Kandhamal Violence: Lack of convictions disturbing, says SC Chief Justice


t-s-thakur-chief-justiceTHE CHIEF JUSTICE of the Supreme Court has said it is “very disturbing” that such a “large number” of the perpetrators of the worst case of anti-Christian violence in India’s history – in the Kandhamal district of Odisha (formerly Orissa), eastern India, in 2008 – have not yet been brought to justice.

“Such a large proportion is very disturbing,” said Chief Justice T. S. Thakur, as he delivered his verdict on a recent investigation into what he called the “inadequate” compensation paid to the victims of the religiously-motivated violence.

The investigation noted that of the 827 criminal cases registered, 315 cases were not pursued, while of the 362 cases in which a verdict was given, “only 78 [trials] resulted in [a] conviction”. Some 6,495 people were arrested, but just 150 cases are still ongoing.

India’s highest court has now ordered Odisha State to investigate “wherever acquittals were not justified on facts”.

Gornath Chalanseth, one of seven Christians convicted of the murder of a Hindu leader which sparked off the violence, was recently released from prison for a month’s interim bail. Meanwhile, the seven Christians convicted of the murder of Hindu leader Swami Laxmanananda Saraswati, which sparked off the violence, remain in jail. One of them, Gornath Chalanseth, was recently granted four weeks’ “interim bail”, but he is now back in prison with the rest.

All seven, six of whom are illiterate, continue to maintain their innocence.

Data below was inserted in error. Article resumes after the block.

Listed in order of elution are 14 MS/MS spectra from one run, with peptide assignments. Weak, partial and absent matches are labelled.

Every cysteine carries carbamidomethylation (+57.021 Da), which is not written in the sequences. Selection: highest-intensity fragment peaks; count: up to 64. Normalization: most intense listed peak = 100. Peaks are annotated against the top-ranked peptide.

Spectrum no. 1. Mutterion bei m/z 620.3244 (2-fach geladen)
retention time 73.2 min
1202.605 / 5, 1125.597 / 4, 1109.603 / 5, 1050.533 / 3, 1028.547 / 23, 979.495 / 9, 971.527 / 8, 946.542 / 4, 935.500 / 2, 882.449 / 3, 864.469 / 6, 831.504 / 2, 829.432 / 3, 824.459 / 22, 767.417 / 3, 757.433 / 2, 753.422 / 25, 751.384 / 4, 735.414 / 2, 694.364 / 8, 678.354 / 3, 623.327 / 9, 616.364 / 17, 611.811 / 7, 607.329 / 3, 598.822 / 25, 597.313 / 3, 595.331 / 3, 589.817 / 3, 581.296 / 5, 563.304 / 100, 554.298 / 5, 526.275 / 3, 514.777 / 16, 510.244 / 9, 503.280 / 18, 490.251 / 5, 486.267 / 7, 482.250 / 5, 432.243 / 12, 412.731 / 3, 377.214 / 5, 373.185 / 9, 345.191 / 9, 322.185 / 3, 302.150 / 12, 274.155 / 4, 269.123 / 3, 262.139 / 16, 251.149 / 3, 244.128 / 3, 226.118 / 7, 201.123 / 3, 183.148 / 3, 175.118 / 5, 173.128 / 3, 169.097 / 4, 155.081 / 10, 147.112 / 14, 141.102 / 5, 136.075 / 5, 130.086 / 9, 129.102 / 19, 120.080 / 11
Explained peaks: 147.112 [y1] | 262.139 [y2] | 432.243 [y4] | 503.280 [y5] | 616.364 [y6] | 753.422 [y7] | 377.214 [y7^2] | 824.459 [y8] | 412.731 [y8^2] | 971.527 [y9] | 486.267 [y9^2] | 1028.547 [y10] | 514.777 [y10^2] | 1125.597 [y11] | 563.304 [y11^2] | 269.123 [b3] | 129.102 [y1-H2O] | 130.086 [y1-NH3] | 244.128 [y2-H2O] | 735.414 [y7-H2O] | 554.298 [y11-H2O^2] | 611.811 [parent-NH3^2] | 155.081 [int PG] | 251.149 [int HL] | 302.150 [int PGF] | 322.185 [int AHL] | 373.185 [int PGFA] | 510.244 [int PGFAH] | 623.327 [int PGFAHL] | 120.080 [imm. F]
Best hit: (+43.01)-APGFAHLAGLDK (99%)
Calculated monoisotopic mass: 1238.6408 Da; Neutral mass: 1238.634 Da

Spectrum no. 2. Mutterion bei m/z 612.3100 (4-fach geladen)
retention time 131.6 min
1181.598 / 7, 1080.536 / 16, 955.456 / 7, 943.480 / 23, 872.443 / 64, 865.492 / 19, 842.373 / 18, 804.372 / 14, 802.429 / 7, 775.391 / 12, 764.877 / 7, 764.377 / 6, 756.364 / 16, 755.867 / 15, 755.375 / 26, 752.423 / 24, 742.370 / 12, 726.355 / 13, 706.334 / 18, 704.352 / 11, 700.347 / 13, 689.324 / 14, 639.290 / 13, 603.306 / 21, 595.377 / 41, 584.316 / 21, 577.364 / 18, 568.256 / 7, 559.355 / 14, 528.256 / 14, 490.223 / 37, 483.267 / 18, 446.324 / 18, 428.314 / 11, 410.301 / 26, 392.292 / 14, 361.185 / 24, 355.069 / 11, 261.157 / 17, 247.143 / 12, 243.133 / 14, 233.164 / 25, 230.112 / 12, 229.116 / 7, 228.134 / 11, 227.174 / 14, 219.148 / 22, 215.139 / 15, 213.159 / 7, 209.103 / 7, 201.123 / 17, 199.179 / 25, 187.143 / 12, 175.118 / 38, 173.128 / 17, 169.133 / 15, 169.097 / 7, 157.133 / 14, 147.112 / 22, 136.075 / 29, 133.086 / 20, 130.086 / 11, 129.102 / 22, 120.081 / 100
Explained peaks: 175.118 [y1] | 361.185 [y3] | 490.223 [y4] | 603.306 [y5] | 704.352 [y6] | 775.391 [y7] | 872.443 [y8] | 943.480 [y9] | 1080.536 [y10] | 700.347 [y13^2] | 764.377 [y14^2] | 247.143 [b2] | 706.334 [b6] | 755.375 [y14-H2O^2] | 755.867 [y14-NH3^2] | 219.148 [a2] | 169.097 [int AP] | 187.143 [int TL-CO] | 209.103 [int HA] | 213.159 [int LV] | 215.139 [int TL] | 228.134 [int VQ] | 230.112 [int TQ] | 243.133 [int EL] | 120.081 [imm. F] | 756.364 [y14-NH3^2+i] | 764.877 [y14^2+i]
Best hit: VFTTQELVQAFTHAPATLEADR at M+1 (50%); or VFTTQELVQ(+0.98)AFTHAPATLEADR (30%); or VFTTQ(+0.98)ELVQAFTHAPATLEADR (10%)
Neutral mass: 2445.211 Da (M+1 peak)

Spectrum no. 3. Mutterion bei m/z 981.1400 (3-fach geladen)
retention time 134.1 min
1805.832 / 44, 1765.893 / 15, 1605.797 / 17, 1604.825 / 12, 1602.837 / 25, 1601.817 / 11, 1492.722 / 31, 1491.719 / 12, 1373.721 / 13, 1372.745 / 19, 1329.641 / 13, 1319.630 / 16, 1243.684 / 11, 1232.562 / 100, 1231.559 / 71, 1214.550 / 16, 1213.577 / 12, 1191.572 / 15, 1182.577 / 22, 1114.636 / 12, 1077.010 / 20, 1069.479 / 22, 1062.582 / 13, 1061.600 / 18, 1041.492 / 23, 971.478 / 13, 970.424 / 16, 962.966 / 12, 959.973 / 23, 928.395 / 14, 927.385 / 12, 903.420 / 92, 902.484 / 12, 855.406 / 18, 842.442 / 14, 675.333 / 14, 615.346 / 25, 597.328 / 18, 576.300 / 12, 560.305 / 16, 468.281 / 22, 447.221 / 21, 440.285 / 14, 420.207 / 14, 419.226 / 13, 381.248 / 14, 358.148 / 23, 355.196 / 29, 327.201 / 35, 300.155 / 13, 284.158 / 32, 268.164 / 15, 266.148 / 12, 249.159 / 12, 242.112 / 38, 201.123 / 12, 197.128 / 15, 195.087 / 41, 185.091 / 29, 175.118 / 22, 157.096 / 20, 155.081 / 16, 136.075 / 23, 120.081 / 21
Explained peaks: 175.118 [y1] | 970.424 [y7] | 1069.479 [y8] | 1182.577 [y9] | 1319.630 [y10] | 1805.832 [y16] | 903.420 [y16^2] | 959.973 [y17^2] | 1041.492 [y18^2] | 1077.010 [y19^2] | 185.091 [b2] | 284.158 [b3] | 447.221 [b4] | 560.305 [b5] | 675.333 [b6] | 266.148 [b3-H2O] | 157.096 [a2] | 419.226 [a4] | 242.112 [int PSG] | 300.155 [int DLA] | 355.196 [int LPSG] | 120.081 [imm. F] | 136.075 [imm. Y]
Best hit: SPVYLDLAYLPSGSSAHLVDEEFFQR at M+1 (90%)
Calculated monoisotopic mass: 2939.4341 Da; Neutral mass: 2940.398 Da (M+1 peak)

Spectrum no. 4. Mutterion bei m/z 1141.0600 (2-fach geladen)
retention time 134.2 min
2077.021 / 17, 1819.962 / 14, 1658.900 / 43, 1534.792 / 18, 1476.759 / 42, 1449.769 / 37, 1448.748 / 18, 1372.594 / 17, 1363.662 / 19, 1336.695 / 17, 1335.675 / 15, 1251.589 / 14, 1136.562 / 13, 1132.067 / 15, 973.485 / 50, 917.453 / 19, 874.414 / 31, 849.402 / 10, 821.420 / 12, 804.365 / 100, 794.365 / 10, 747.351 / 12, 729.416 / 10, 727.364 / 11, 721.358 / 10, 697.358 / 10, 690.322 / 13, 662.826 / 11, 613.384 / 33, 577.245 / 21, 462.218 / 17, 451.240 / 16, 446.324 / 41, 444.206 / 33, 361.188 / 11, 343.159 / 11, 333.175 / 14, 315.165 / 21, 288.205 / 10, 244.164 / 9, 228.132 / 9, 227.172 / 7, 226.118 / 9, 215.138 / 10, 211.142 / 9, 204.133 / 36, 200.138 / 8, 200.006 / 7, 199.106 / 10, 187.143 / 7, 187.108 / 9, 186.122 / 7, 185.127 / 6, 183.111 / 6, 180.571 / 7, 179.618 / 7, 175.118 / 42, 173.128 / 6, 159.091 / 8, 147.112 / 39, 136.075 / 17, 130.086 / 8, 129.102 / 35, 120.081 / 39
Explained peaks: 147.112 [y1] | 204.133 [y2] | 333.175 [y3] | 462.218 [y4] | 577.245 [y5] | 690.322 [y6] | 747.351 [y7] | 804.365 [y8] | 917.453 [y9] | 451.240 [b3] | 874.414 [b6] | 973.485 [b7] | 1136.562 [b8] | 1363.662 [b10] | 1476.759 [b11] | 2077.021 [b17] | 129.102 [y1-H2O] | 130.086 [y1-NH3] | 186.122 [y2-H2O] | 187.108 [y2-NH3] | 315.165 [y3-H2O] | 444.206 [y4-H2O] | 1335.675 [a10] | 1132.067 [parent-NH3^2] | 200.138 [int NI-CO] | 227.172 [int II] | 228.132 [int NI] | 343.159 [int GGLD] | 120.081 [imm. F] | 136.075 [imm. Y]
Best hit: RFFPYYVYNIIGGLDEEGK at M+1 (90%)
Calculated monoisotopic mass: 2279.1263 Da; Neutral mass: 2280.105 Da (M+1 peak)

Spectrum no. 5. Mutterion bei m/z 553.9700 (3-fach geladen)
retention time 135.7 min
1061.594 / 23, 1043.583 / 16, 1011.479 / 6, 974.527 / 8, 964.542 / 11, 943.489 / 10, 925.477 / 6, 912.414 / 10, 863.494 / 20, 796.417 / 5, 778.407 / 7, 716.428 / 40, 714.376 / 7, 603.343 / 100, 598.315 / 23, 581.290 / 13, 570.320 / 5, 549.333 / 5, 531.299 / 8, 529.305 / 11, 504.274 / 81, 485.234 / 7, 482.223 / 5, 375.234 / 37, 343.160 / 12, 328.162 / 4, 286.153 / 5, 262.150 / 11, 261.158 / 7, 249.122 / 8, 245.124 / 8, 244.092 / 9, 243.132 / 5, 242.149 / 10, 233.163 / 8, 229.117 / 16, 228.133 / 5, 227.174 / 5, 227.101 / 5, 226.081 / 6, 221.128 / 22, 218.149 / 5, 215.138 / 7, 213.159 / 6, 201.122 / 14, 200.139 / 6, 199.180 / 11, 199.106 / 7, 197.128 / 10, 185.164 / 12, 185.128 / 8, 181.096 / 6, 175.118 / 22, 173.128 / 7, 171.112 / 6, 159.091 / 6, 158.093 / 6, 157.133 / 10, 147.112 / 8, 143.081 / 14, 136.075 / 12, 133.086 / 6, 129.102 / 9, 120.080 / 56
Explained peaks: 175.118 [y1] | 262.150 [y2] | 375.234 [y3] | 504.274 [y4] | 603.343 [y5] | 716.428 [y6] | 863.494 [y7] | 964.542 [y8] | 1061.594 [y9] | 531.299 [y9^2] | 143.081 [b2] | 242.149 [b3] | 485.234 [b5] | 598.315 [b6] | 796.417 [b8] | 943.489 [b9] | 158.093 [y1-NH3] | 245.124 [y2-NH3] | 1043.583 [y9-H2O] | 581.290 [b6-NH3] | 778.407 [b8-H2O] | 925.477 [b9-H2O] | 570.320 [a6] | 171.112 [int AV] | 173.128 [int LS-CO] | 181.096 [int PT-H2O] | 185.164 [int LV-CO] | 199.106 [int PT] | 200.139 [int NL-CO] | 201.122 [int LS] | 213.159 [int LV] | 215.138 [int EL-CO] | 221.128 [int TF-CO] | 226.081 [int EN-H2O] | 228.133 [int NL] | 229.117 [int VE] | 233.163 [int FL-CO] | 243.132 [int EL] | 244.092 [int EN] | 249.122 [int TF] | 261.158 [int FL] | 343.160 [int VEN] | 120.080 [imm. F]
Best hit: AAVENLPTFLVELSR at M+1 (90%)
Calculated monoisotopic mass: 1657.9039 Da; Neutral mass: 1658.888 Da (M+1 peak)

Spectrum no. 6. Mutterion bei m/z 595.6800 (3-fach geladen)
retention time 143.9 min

In June 2015, “two top police officials testified before the Kandhamal judicial inquiry commission that the allegations [against the seven] were false”, reports a website seeking to free the men. However, it notes that their appeal hearing has since been “repeatedly” postponed.

The Advocate-General of Karnataka, Ravivarma Kumar, has said that the Christians were given life terms despite the fact that there was “no eyewitness to the [Swami’s] murder and hardly any evidence”.

Around 100 Christians were killed – though the official government record says it was just 39 – following the Swami’s 23 August 2008 murder. Branding the murder a “Christian conspiracy” (even though Maoists soon admitted responsibility), Hindu fundamentalists went on a rampage lasting three months, damaging or setting fire to 6,000 Christian homes and 300 churches, and rendering more than 56,000 Christians homeless.

The Chief Justice has now ordered that the dependent children and bereaved wives and husbands of the 39 Christians whose names were on the government’s official death toll receive an additional sum of Rs 300,000 ($4,500) on top of the Rs 500,000 ($7,500) they received earlier.

He also ordered compensation of Rs 30,000 ($450) for those “seriously injured” and Rs 10,000 ($150) for those who received “minor injuries”. Neither of these groups had previously received any compensation from the Odisha government.

Meanwhile, he also ordered the state government to pay $150 to those whose homes were “partially” damaged and $750 to those whose homes were “fully damaged”. On top of this, the federal government was ordered to pay them Rs 10,000 ($150) and Rs 20,000 ($300), respectively. But there was no provision for those who were initially denied compensation for reasons such as damage not meeting the technical criteria imposed.